New to Coal, Koker Lite, Inside Sulfer Smell, Other Question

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rookie_NY
New Member
Posts: 2
Joined: Sun. Nov. 01, 2015 9:41 am

Post Sun. Nov. 01, 2015 10:11 am

Hello all,

Complete rookie to coal burning here. We just purchased a new Keystoker Koker Lite and had installed this past Thursday 10/29. It is in our basement connected to our duct work with a direct vent to a Tee outside. We are getting a suffer smell in the basement and slightly in the house, Co2 detectors on each level with readings of 0.
Knowing that the system is new and venting clean, could this be a draft problem? The gentleman that installed it checked with an air meter of some sort and said that it was right at -2 I believe and said this was perfect? I understand it has a range to be in for efficiency but could that be the problem?

The other question is that he said the oil furnace fan may kick on every now and then and that will be ok, can we run the oil furnace fan when the coal blower is not on? Just for a little extra cfm?

I'm sure I will have other questions also but this will get me started!

So far we love it with 2 toddlers, thermostat set at 68*, basement is 74* and house stays right at 70* with warm floors for the little ones!

Thank you!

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SWPaDon
Member
Posts: 9947
Joined: Sun. Nov. 24, 2013 12:05 pm
Hand Fed Coal Furnace: Clayton 1600M
Coal Size/Type: Bituminous
Other Heating: Oil furnace
Location: Southwest Pa.

Post Sun. Nov. 01, 2015 10:23 am

Welcome to the forum.

Is the hopper lid on? Is there moisture on the bottom of the hopper lid when it is removed?

lzaharis
Member
Posts: 1103
Joined: Sun. Mar. 25, 2007 8:41 pm
Stoker Coal Boiler: Keystoker KAA-4-1 dual fuel boiler
Coal Size/Type: rice
Other Heating: kerosene for dual fuel Keystoker
Location: Ithaca, New York

Post Sun. Nov. 01, 2015 10:24 am

You should seriously look at having
your flue pipe extended upward much
higher rather with a rain cap above the peak of
your roof line rather than having it at ground level.

The flue gas has less opportunity to disperse and
dilute and the air being pulled into the basement
will have remnants of the flue gas if it is still close
to the ground.

Do you have a large number of trees nearby??
thats all the more reason to have the flue pipe
elevated above the roof line.

Is your current furnace or Koker installation equiped with an
outside air source rather than using the air in the basement
for combustion?

You can still have a perfect manometer reading of 0.02 HG
referred to as the pressure gradient and have a sulfur smell
as I noted above.

You have to be sure the lid is left on the hopper too as Don said.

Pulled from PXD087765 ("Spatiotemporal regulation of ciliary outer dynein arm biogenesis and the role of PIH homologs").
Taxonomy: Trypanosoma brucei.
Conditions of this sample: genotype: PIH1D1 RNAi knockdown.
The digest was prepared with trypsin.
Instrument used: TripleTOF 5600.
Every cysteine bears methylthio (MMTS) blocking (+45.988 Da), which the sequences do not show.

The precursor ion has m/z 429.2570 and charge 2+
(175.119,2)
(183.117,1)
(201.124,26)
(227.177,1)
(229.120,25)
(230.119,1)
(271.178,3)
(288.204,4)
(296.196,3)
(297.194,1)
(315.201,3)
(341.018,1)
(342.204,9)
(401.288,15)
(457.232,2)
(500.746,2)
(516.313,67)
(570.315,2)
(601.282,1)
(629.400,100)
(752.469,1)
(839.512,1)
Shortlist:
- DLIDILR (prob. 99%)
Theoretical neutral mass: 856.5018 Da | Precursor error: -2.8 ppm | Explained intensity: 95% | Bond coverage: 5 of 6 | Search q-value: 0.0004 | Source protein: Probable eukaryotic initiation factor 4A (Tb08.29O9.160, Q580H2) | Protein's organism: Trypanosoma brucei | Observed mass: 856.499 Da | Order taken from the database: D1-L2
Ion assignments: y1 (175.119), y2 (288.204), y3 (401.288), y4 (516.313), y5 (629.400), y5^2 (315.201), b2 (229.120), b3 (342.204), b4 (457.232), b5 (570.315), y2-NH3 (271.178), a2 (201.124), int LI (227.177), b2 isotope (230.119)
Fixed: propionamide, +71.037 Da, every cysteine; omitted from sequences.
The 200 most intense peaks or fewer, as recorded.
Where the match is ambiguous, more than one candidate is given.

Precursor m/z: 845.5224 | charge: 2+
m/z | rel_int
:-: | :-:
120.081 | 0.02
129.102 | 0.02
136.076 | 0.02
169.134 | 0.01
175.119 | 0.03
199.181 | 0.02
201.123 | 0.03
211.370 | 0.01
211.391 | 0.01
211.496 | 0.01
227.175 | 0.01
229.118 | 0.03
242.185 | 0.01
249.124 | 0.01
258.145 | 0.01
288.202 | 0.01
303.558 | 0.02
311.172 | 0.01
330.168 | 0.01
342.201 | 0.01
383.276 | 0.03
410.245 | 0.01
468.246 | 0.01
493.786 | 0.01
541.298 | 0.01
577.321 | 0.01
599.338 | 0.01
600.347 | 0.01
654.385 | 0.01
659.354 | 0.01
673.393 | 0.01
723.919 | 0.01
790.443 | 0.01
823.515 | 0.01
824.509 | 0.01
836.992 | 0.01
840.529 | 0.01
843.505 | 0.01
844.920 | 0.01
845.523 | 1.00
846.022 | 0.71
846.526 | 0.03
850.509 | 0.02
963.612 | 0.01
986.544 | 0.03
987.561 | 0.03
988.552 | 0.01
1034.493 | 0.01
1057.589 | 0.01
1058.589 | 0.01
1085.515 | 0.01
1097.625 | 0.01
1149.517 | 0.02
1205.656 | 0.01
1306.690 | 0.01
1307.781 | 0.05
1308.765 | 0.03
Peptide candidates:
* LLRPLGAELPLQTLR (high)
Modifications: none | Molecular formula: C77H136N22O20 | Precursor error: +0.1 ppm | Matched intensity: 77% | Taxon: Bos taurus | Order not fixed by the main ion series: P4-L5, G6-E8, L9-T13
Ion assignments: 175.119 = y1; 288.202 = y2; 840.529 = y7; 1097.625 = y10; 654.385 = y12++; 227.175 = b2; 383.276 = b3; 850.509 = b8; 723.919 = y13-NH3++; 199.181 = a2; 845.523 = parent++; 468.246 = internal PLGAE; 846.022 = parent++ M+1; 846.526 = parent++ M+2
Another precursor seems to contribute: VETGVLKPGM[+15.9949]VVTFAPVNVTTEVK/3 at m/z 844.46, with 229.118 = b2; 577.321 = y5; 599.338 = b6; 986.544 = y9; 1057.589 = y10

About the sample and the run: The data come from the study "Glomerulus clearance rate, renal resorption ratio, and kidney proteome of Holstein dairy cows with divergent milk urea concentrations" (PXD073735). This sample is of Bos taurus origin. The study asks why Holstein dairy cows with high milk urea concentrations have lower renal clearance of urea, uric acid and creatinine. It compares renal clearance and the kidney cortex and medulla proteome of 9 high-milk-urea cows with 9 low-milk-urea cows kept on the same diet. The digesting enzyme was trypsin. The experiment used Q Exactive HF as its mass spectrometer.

rookie_NY
New Member
Posts: 2
Joined: Sun. Nov. 01, 2015 9:41 am

Post Sun. Nov. 01, 2015 10:41 am

Didn't get a hopper lid with it, I even asked about it?

Air intake is hooked up to furnace from cold air return upstairs.

Extending the flue above the peak of house would be out this year.

Thanks for the quick responses also!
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lzaharis
Member
Posts: 1103
Joined: Sun. Mar. 25, 2007 8:41 pm
Stoker Coal Boiler: Keystoker KAA-4-1 dual fuel boiler
Coal Size/Type: rice
Other Heating: kerosene for dual fuel Keystoker
Location: Ithaca, New York

Post Sun. Nov. 01, 2015 10:57 am

rookie_NY wrote:Didn't get a hopper lid with it, I even asked about it?

Air intake is hooked up to furnace from cold air return upstairs.

Extending the flue above the peak of house would be out this year.

Thanks for the quick responses also!
Would you mind filling out the rest of your profile? Its not that were nosy,
if we can help you and a member is nearby its much easier for you as a
first time coal user.

UGH!!! I don't think yours or Freetown Freds model have lids come to think of it.

it preferable to have a separate air intake for combustion in two different fossil fuel appliances
as you are robbing peter to pay paul so to speak.

You ought to see about a separate air intake on the opposite basement wall if at all possible
as you may not have enough fresh air exchange.

Is your heating system chimney set up with a clay thimble in the peak of the roof??

I would have suggested cracking a window in the basement if you had one but with the
furnace flue pipe set where it is its not a good idea to do that.

User avatar
SWPaDon
Member
Posts: 9947
Joined: Sun. Nov. 24, 2013 12:05 pm
Hand Fed Coal Furnace: Clayton 1600M
Coal Size/Type: Bituminous
Other Heating: Oil furnace
Location: Southwest Pa.

Post Sun. Nov. 01, 2015 11:03 am

I found a picture of one. It has a lid on the hopper.
Attachments
koker.jpg


lzaharis
Member
Posts: 1103
Joined: Sun. Mar. 25, 2007 8:41 pm
Stoker Coal Boiler: Keystoker KAA-4-1 dual fuel boiler
Coal Size/Type: rice
Other Heating: kerosene for dual fuel Keystoker
Location: Ithaca, New York

Post Sun. Nov. 01, 2015 11:18 am

I thnk you lacking enough combustion air. Having a reversed drier vent on the far wall with a run of 3 inch PVC pipe to the coal furnace would help I think. I believe some of our members have done that also with tight houses.

the duck
Member
Posts: 31
Joined: Sat. Nov. 08, 2014 2:18 pm
Location: Greenfield, NY

Post Sun. Nov. 08, 2015 10:31 pm

Hi,
I'm in a similar position as you - never used coal before. I am looking to buy a koker or koker light to replace my oil furnace in a 2,300 sq.ft. house. Any thoughts on your system so far? Did the sulfur smell get resolved? Also, I live in the Albany area - would you mind telling me approximately how much you paid for your furnace and the entire installation? I'm trying to save money wherever I can, and the installation is a big part of the outlay. Any of your experiences from one rookie to another would be appreciated.
Thanks,
Matt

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